A complete Angolan tank brigade relief force, arriving at dusk, was too late to have any impact and found only scenes of destruction at what had once been Cassinga.
According to an Angolan government white paper, the official toll of the Cassinga Raid was a total of 624 dead and 611 injured comprising civilians as well as combatants. Among the dead were 167 women and 298 teenagers and children. Since many of the combatants were female or teenagers and many combatants did not wear uniforms, the exact number of civilians among the dead could not be established.
The South Africans declared the attack on Cassinga to be a military success, and it set the SADF strategy for dealing with SWAPO bases in Angola for the next 10 years (although in future, the larger strikes were primarily armoured based not airbourne). A SWAPO propaganda campaign on the other hand labelled the attack on Cassinga as a civilian massacre.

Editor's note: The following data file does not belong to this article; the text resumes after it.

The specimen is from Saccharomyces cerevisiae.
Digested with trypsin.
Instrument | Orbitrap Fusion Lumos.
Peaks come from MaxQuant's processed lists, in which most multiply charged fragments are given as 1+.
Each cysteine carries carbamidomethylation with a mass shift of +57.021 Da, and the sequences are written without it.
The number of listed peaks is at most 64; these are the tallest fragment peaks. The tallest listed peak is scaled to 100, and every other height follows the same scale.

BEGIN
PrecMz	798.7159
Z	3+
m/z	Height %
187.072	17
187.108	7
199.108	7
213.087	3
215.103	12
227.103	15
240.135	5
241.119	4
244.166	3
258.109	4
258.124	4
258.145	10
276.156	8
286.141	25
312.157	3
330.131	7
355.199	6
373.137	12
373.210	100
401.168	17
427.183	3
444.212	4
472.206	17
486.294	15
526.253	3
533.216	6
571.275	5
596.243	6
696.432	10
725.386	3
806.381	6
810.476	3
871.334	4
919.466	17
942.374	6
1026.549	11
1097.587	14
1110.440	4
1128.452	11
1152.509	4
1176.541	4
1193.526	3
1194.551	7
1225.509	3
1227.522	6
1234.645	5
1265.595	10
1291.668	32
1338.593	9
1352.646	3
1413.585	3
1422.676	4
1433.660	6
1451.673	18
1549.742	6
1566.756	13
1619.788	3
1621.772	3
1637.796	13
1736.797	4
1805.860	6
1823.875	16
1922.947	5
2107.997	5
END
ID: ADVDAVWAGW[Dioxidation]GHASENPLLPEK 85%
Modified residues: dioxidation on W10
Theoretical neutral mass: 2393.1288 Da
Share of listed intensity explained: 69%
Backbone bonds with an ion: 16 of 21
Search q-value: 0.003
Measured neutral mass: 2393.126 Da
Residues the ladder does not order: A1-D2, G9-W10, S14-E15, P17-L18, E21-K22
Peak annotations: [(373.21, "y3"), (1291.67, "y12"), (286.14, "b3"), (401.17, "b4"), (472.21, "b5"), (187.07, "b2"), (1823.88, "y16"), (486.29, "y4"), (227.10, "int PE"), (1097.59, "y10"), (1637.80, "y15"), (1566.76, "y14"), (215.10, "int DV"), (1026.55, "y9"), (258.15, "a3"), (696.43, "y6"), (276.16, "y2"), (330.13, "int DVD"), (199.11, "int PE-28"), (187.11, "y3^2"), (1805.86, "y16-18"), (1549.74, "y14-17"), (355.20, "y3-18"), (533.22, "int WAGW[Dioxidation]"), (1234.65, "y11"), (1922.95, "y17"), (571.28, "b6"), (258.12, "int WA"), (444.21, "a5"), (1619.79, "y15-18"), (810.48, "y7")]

The position of SWAPO and all the organizations and governments that were supporting it by 1978 benefited from the moral outrage incited by a ‘surprise attack’ on a ‘refugee camp.’ In the aftermath of the raid, SWAPO received unprecedented support in the form of humanitarian aid sent to it from sympathetic governments.
It was however clear to the South Africans that Cassinga was a military facility rather than essentially a refugee camp or refugee transit facility, as SWAPO claimed. They had the proof.
The Mass Grave Propaganda Campaign
Although a military success, politically it was a disaster for the National Party government of South Africa. SWAPO and Angola press statements described the base as a refugee camp and claimed the SADF had slaughtered 600 defenceless refugees.